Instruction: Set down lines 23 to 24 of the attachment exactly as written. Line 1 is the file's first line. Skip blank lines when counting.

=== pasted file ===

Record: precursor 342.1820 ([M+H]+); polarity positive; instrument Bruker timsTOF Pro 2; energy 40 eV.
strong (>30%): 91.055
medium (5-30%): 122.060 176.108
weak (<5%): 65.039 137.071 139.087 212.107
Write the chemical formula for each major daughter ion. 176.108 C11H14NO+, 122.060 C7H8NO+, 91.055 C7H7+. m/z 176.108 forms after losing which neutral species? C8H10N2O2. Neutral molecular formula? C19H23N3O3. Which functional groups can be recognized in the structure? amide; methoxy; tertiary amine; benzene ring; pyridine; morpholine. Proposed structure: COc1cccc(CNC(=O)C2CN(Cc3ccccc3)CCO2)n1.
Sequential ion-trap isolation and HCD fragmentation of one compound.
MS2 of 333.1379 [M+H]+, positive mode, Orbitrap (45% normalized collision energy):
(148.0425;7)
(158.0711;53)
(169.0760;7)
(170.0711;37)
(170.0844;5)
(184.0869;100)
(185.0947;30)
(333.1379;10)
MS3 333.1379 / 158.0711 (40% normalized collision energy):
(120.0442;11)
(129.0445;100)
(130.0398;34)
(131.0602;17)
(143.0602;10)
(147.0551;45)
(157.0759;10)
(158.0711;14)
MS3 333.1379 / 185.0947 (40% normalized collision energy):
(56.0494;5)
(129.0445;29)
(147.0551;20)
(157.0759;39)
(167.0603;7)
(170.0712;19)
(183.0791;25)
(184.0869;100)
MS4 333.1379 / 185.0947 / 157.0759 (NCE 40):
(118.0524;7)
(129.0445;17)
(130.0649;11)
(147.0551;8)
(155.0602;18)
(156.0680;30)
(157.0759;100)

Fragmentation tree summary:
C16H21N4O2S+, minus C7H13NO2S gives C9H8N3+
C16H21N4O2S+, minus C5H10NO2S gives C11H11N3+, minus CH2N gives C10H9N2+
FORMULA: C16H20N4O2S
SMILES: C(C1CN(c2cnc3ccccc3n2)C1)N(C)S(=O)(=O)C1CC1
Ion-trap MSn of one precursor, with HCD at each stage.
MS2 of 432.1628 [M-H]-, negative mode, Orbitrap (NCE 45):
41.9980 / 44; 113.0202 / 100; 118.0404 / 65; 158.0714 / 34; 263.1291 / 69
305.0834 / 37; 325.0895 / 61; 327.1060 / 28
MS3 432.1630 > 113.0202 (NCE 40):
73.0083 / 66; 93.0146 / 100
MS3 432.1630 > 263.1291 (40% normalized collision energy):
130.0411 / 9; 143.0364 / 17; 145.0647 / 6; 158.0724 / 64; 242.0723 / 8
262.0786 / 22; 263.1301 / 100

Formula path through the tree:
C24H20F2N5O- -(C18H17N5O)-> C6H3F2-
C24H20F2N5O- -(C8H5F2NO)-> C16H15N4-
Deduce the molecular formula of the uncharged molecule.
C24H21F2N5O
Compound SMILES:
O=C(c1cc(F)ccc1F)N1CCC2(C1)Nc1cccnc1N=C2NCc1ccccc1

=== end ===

(157.0759;10)
(158.0711;14)